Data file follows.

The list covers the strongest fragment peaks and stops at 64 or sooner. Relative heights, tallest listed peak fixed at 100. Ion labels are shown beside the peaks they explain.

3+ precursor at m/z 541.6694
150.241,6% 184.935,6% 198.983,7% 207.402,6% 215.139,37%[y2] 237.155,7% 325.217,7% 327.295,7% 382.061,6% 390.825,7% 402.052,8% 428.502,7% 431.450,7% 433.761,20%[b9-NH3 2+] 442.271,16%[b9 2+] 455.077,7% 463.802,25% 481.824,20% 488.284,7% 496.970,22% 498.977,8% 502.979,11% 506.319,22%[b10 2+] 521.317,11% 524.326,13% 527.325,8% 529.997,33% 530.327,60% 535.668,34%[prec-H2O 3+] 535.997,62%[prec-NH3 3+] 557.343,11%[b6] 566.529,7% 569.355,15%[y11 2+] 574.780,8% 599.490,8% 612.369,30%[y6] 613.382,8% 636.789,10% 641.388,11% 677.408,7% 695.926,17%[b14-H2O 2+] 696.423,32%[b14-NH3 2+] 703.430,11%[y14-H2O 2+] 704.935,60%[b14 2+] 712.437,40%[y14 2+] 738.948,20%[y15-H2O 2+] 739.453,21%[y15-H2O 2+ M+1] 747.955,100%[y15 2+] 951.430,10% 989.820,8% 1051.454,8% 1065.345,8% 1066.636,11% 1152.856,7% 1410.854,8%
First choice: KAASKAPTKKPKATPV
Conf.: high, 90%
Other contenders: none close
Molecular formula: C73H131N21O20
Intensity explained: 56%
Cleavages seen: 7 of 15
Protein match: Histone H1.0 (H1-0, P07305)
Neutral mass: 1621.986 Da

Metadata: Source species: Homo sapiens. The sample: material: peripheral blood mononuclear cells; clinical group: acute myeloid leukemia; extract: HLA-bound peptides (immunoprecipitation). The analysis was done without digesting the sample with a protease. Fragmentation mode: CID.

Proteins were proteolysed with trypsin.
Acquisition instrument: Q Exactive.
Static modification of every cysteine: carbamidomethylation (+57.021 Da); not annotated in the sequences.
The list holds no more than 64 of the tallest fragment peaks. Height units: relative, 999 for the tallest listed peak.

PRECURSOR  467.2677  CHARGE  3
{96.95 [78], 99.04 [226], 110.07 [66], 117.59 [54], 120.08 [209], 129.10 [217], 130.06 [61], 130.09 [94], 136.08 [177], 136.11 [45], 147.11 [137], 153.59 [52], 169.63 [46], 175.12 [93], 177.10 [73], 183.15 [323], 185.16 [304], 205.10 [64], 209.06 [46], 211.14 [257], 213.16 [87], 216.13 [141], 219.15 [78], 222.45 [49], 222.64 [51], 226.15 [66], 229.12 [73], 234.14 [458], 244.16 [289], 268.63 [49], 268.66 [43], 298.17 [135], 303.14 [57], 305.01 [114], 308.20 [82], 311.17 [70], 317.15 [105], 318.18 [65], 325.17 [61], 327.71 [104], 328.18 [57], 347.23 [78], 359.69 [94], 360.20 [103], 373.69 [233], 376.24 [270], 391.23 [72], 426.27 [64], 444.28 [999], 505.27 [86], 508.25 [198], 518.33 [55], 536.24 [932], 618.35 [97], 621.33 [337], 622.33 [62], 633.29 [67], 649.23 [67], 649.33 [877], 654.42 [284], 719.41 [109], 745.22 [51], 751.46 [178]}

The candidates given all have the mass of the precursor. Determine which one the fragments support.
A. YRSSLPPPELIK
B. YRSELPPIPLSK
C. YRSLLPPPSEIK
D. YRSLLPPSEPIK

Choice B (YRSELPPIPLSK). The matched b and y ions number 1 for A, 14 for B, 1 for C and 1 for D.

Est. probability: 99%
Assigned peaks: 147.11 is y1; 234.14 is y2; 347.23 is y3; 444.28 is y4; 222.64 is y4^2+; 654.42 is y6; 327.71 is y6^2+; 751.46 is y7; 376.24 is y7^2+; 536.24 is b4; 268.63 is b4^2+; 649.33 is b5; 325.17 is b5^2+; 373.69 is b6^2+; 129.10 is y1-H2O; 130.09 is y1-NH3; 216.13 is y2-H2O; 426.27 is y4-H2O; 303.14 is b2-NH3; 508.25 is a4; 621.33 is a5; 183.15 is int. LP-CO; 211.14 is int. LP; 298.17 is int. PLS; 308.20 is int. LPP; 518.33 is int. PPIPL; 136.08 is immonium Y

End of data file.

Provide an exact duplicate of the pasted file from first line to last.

The list covers the strongest fragment peaks and stops at 64 or sooner. Relative heights, tallest listed peak fixed at 100. Ion labels are shown beside the peaks they explain.

3+ precursor at m/z 541.6694
150.241,6% 184.935,6% 198.983,7% 207.402,6% 215.139,37%[y2] 237.155,7% 325.217,7% 327.295,7% 382.061,6% 390.825,7% 402.052,8% 428.502,7% 431.450,7% 433.761,20%[b9-NH3 2+] 442.271,16%[b9 2+] 455.077,7% 463.802,25% 481.824,20% 488.284,7% 496.970,22% 498.977,8% 502.979,11% 506.319,22%[b10 2+] 521.317,11% 524.326,13% 527.325,8% 529.997,33% 530.327,60% 535.668,34%[prec-H2O 3+] 535.997,62%[prec-NH3 3+] 557.343,11%[b6] 566.529,7% 569.355,15%[y11 2+] 574.780,8% 599.490,8% 612.369,30%[y6] 613.382,8% 636.789,10% 641.388,11% 677.408,7% 695.926,17%[b14-H2O 2+] 696.423,32%[b14-NH3 2+] 703.430,11%[y14-H2O 2+] 704.935,60%[b14 2+] 712.437,40%[y14 2+] 738.948,20%[y15-H2O 2+] 739.453,21%[y15-H2O 2+ M+1] 747.955,100%[y15 2+] 951.430,10% 989.820,8% 1051.454,8% 1065.345,8% 1066.636,11% 1152.856,7% 1410.854,8%
First choice: KAASKAPTKKPKATPV
Conf.: high, 90%
Other contenders: none close
Molecular formula: C73H131N21O20
Intensity explained: 56%
Cleavages seen: 7 of 15
Protein match: Histone H1.0 (H1-0, P07305)
Neutral mass: 1621.986 Da

Metadata: Source species: Homo sapiens. The sample: material: peripheral blood mononuclear cells; clinical group: acute myeloid leukemia; extract: HLA-bound peptides (immunoprecipitation). The analysis was done without digesting the sample with a protease. Fragmentation mode: CID.

Proteins were proteolysed with trypsin.
Acquisition instrument: Q Exactive.
Static modification of every cysteine: carbamidomethylation (+57.021 Da); not annotated in the sequences.
The list holds no more than 64 of the tallest fragment peaks. Height units: relative, 999 for the tallest listed peak.

PRECURSOR  467.2677  CHARGE  3
{96.95 [78], 99.04 [226], 110.07 [66], 117.59 [54], 120.08 [209], 129.10 [217], 130.06 [61], 130.09 [94], 136.08 [177], 136.11 [45], 147.11 [137], 153.59 [52], 169.63 [46], 175.12 [93], 177.10 [73], 183.15 [323], 185.16 [304], 205.10 [64], 209.06 [46], 211.14 [257], 213.16 [87], 216.13 [141], 219.15 [78], 222.45 [49], 222.64 [51], 226.15 [66], 229.12 [73], 234.14 [458], 244.16 [289], 268.63 [49], 268.66 [43], 298.17 [135], 303.14 [57], 305.01 [114], 308.20 [82], 311.17 [70], 317.15 [105], 318.18 [65], 325.17 [61], 327.71 [104], 328.18 [57], 347.23 [78], 359.69 [94], 360.20 [103], 373.69 [233], 376.24 [270], 391.23 [72], 426.27 [64], 444.28 [999], 505.27 [86], 508.25 [198], 518.33 [55], 536.24 [932], 618.35 [97], 621.33 [337], 622.33 [62], 633.29 [67], 649.23 [67], 649.33 [877], 654.42 [284], 719.41 [109], 745.22 [51], 751.46 [178]}

The candidates given all have the mass of the precursor. Determine which one the fragments support.
A. YRSSLPPPELIK
B. YRSELPPIPLSK
C. YRSLLPPPSEIK
D. YRSLLPPSEPIK

Choice B (YRSELPPIPLSK). The matched b and y ions number 1 for A, 14 for B, 1 for C and 1 for D.

Est. probability: 99%
Assigned peaks: 147.11 is y1; 234.14 is y2; 347.23 is y3; 444.28 is y4; 222.64 is y4^2+; 654.42 is y6; 327.71 is y6^2+; 751.46 is y7; 376.24 is y7^2+; 536.24 is b4; 268.63 is b4^2+; 649.33 is b5; 325.17 is b5^2+; 373.69 is b6^2+; 129.10 is y1-H2O; 130.09 is y1-NH3; 216.13 is y2-H2O; 426.27 is y4-H2O; 303.14 is b2-NH3; 508.25 is a4; 621.33 is a5; 183.15 is int. LP-CO; 211.14 is int. LP; 298.17 is int. PLS; 308.20 is int. LPP; 518.33 is int. PPIPL; 136.08 is immonium Y